Customer Reviews for

Wrecking Ball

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  • Posted June 5, 2012

    A must have cd for Springsteen fans and rockers everywhere. Wre

    A must have cd for Springsteen fans and rockers everywhere. Wrecking Ball is addictive, I think I'm going to wear it out. The social message is everywhere in the lyrics. One minute I'm rocking to the powerful Wrecking Ball recalling days in NJ and then feeling introspective when I listen to "it's my confession, in this depression I need your heart." If you can only buy one cd, buy Wrecking Ball. Keep the music coming Bruce.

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  • Posted March 18, 2012


    Bruce is really hitting it home with this one... home everywhere. I can't think of a single person who isn't affected by some of the concepts in this album... economic hardships, unemployment, etc. He's taken his story-telling to a new level with this very real and very powerful album. I admire his poise in the poetry and lyrics, standing tall and saying what he truly feels. The music is also incredibly moving, a big sound that is a perfect background for the even bigger words.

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  • Posted March 16, 2012

    more from this reviewer

    Bruce Gives The Working Class Something To Smile About

    While Springsteen's output in the last few years has been inconsistent---certainly his last album "Working On A Dream" was probably his most mediocre album since "Human Touch"---it sometimes takes something startling to help Springsteen's creative juices to release his dose of thunder. This was definitely the case when the 9/11 attacks helped him and The E Street Band produce one of his most somber and moving albums, "The Rising". Now, it has taken two incidents to help those juices flow. One of them was the Occupy Wall Street movement, which has put a much-needed scrutiny on corporate greed and income inequality in America. Another was the death of his long-time sax player and close friend, Clarence Clemons, last year. This double-punch of social consciousness and personal tragedy has resulted in "Wrecking Ball", probably the most dramatic and up-front album Springsteen has made since "Nebraska" or "Darkness On The Edge of Town". Yet, the album is full of the somber undertones that helped make "The Rising" such a brilliant, timeless album, too.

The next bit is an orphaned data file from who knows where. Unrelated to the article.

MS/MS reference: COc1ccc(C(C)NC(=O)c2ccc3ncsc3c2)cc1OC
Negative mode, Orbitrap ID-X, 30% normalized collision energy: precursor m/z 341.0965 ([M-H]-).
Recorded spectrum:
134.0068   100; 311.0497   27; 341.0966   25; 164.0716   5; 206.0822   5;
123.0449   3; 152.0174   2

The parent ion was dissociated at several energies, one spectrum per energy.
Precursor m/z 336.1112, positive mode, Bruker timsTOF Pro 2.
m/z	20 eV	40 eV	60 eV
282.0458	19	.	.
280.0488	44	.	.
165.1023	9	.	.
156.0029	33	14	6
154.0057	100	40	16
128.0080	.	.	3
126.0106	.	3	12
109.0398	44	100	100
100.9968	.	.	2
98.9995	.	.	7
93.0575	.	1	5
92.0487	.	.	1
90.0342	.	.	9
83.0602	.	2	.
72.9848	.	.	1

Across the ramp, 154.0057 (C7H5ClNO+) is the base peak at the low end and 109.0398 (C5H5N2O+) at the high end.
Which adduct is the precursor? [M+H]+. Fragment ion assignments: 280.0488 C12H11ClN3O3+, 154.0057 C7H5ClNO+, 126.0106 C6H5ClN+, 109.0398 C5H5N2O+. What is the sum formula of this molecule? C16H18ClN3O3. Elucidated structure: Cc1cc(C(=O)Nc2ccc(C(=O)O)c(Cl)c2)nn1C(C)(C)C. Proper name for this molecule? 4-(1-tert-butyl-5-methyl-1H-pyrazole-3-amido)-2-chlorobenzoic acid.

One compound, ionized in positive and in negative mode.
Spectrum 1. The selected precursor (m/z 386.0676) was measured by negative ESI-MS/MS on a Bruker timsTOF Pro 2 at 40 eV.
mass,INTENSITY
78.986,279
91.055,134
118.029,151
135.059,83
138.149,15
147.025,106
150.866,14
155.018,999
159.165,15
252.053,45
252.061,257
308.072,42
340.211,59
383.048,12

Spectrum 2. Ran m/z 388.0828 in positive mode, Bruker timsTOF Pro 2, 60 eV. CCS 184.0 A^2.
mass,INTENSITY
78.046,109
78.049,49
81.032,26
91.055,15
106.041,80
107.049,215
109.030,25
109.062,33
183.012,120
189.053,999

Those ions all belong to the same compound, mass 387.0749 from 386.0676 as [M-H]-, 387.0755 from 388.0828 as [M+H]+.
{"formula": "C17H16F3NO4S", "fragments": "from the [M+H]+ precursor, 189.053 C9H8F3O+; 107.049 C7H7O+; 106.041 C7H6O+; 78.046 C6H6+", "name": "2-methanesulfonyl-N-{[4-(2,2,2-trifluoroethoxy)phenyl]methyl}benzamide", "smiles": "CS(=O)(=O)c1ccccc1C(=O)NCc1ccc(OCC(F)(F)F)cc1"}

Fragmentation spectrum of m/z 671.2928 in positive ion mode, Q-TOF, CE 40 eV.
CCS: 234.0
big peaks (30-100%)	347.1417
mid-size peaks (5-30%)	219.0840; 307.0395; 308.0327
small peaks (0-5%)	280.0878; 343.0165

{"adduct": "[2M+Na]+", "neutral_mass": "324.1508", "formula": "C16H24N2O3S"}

Working with most of The E Street Band, a new producer (multi-instrumentalist Ron Aniello) and even a couple of appearances by Tom Morello, the monster guitarist of Rage Against The Machine, Springsteen delivers one working-class opus (or underclass opus) after another, from the anthemic opener "We Take Care Of Our Own" to the stirring climax of "We Are Alive". There's even an Irish jig in "Death To My Hometown", a call-to-arms answer to his 1984 hit, "My Hometown". He also cites The Meadowlands and the downtrodden surroundings of it as a metaphor for working-class survival in the title track.

    If there are stand-out songs on this album, there are two of them. "Jack Of All Trades", which features Morello on lead guitar, has Springsteen proudly singing of the importance of the menial jobs one sometimes has to take while denouncing the greed and the corruption of the wealthy---"The banker man grows fat/The working man grows thin/It's happened before/And it'll happen again." You listen to that song and it makes you smile with recognition.

    The second song is a song that Springsteen had written for "The Rising" but didn't use, except in his scorching concerts. It is "The Land Of Hopes And Dreams" and it's one of the most uplifting and magnificent songs he has ever done, even including a little bit of Curtis Mayfield's "People Get Ready" as he sings of a train full of people from all walks of life, all wishing for positive things in their lives. What makes this version so great is that it features a sax solo by Clarence Clemons (possibly taken from a concert performance). A more than fitting coda to Clemons' life and talent, it's been said that Springsteen cried when he heard this song the first time. It's difficult not to cry.

    It's safe to say that of all the performers who emerged from the quietude of the 1970's, Bruce Springsteen could very well be the only one whose talent has gotten progressively better with time. Even his less-than-successful albums have had very good moments. "Wrecking Ball" has nothing but excellent moments.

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    Posted March 8, 2012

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    Posted March 9, 2012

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